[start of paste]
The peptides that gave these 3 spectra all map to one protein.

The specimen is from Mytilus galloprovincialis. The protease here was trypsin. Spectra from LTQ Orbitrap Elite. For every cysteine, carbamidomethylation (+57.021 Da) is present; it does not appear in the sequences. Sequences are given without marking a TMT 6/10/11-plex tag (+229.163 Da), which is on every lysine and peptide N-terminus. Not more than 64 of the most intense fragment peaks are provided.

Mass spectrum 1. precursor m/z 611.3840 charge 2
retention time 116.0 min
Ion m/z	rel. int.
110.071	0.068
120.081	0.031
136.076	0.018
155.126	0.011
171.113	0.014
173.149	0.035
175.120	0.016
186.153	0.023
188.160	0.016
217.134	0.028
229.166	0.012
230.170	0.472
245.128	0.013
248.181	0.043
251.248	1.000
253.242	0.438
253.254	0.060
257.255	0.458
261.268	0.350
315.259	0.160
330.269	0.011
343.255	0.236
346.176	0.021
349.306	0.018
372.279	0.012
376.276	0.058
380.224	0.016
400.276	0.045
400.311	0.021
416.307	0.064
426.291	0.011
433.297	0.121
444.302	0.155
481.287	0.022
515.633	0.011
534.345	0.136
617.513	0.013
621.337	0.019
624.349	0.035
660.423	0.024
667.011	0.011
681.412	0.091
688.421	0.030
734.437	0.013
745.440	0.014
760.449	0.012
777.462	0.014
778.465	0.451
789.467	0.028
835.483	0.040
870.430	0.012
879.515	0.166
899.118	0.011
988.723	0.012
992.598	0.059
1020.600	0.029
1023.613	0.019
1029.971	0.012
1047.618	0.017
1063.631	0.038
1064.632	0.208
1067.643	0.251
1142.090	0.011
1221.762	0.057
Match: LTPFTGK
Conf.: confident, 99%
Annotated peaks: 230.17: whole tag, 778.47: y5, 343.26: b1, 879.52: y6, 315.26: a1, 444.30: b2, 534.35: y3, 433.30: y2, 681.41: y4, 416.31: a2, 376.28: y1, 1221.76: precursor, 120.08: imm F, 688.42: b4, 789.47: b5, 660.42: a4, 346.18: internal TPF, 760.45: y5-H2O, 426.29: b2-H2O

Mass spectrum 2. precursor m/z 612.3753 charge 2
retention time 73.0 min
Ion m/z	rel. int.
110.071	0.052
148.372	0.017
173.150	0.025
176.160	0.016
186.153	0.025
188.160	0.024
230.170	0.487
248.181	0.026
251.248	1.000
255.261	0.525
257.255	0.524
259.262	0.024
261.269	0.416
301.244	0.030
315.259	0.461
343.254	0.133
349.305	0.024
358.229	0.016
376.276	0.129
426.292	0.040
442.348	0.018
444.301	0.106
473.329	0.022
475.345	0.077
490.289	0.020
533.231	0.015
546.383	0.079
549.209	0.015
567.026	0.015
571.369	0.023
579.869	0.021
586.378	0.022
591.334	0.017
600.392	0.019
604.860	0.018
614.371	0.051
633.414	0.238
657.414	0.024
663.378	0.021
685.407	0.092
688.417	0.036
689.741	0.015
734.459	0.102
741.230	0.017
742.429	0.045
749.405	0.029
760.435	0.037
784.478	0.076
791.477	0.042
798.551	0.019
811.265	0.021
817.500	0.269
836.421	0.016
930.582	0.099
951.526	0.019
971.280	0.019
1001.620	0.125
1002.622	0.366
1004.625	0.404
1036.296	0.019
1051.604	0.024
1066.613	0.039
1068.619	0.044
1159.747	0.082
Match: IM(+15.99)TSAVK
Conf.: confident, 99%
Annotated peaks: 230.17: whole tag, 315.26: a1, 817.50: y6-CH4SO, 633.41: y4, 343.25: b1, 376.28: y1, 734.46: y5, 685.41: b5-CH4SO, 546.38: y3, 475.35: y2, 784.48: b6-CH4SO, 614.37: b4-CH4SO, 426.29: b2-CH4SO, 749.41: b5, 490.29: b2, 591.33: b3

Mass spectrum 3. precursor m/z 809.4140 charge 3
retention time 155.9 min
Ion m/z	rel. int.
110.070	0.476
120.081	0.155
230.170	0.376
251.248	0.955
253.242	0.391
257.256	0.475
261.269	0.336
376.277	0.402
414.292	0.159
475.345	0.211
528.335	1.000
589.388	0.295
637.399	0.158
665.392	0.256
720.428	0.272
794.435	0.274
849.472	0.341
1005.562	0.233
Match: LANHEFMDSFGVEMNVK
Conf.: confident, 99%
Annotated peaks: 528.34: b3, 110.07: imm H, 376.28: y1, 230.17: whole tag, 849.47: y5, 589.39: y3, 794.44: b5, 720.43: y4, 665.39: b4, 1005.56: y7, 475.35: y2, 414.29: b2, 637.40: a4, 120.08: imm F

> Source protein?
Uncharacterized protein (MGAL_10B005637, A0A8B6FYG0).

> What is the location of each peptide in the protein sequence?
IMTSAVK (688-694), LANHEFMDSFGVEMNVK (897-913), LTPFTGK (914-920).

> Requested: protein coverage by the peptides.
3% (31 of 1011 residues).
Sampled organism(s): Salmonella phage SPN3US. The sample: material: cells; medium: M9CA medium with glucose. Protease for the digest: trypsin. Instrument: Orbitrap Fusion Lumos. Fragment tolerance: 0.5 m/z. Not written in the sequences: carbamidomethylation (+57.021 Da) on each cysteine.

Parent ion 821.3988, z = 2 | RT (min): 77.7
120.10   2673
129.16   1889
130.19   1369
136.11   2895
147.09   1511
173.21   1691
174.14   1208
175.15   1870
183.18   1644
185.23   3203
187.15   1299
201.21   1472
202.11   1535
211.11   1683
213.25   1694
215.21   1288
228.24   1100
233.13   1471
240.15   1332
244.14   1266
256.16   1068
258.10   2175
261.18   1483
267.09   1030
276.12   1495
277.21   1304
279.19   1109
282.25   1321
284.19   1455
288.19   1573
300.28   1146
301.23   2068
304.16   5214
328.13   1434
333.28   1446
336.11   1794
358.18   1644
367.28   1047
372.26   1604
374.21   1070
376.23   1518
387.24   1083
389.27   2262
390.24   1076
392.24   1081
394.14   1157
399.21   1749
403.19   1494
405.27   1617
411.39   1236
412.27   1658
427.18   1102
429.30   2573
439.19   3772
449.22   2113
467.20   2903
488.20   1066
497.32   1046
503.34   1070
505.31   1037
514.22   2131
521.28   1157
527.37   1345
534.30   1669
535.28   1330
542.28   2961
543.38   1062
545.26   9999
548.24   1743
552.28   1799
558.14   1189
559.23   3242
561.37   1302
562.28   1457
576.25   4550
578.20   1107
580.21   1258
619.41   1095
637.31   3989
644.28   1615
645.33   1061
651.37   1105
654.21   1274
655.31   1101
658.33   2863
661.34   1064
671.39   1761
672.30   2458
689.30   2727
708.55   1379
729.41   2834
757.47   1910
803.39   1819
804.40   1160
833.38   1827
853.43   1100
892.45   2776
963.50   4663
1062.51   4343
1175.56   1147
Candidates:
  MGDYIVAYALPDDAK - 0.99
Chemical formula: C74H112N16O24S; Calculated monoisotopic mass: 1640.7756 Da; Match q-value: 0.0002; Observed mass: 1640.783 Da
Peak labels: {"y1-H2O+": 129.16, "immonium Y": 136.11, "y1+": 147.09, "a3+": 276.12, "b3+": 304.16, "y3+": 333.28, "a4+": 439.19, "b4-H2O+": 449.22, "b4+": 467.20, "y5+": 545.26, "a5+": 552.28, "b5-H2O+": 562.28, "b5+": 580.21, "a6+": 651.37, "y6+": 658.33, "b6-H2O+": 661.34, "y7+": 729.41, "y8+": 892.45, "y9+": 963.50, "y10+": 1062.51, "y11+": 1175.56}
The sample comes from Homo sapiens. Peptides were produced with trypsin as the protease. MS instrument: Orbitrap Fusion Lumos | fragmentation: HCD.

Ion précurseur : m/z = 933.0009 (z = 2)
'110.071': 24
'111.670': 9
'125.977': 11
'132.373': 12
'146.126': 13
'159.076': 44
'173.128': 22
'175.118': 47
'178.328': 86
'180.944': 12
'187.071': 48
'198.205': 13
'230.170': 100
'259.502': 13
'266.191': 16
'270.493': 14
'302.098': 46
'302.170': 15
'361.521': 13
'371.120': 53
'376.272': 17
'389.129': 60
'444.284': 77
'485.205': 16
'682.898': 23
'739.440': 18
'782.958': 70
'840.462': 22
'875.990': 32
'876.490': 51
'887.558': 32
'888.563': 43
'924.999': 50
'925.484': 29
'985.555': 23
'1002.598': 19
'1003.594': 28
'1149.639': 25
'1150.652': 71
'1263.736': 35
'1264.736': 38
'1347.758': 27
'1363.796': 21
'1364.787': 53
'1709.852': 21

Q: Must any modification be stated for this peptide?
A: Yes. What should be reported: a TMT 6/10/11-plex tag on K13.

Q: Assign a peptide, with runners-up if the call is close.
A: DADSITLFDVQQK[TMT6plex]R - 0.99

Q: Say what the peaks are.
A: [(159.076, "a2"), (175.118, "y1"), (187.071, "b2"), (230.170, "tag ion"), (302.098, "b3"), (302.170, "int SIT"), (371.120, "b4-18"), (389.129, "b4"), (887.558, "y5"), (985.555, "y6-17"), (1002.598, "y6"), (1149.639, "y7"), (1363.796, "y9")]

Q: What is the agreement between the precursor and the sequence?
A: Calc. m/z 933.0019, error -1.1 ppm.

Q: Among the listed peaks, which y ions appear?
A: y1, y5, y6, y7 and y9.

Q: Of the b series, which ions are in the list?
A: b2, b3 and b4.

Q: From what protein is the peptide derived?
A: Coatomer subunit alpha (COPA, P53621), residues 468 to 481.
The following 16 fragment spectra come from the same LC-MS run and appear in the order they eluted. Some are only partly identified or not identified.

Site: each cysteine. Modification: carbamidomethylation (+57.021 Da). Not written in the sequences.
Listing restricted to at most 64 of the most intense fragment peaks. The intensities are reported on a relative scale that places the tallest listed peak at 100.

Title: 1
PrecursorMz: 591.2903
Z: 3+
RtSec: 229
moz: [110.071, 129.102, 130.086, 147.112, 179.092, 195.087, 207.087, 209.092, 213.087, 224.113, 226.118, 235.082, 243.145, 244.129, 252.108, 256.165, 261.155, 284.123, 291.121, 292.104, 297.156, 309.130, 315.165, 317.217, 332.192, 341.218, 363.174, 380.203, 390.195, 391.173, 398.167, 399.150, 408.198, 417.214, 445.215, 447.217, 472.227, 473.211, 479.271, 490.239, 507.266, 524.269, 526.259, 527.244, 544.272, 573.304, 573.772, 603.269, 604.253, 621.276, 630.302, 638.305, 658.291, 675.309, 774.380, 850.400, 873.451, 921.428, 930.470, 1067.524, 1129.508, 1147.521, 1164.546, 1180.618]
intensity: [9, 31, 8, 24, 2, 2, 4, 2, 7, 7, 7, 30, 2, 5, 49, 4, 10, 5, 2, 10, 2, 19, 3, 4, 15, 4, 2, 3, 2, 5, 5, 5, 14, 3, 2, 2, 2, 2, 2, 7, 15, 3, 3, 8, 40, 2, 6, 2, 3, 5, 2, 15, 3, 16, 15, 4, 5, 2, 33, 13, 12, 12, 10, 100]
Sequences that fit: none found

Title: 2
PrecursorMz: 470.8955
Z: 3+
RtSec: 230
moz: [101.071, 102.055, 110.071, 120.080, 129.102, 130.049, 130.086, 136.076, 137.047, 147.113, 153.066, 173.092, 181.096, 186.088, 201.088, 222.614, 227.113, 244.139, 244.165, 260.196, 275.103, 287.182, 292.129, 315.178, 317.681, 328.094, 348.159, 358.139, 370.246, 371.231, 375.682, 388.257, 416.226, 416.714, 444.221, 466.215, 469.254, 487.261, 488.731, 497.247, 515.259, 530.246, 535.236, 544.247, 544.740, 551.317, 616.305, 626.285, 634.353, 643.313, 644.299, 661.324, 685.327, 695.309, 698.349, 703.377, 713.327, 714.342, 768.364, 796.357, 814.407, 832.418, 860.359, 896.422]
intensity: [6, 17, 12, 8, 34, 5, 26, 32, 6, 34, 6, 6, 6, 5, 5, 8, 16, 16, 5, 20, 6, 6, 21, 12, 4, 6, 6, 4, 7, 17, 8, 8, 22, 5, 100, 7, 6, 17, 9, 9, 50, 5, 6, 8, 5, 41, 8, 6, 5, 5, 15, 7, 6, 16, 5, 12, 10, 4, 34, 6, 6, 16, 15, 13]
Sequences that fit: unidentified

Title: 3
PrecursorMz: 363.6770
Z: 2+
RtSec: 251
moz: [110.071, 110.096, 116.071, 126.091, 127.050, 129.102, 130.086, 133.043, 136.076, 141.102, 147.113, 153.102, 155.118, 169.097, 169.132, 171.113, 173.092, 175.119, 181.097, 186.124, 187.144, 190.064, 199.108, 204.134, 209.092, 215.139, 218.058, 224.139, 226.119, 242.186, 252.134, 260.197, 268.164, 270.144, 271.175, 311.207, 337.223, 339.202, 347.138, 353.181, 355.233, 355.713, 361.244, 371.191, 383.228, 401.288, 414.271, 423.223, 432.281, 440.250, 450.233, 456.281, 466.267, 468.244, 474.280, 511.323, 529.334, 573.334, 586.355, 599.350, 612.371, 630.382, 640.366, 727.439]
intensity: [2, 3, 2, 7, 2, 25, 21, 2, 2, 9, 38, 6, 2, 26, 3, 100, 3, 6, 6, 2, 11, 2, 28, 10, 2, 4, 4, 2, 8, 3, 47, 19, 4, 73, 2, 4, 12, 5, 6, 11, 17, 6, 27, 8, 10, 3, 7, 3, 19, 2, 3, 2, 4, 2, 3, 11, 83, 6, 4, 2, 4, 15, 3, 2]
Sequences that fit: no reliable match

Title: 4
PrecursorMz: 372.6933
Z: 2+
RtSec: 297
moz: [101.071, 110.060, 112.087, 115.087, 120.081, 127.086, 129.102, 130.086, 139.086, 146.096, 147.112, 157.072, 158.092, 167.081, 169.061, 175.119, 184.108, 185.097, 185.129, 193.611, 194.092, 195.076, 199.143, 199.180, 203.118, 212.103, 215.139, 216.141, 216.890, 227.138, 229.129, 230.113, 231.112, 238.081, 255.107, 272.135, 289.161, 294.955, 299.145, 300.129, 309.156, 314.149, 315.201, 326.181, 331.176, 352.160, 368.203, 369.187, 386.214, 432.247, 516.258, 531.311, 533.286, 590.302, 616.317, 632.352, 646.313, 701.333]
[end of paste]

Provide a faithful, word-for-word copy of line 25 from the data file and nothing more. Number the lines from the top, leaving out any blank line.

315.259	0.160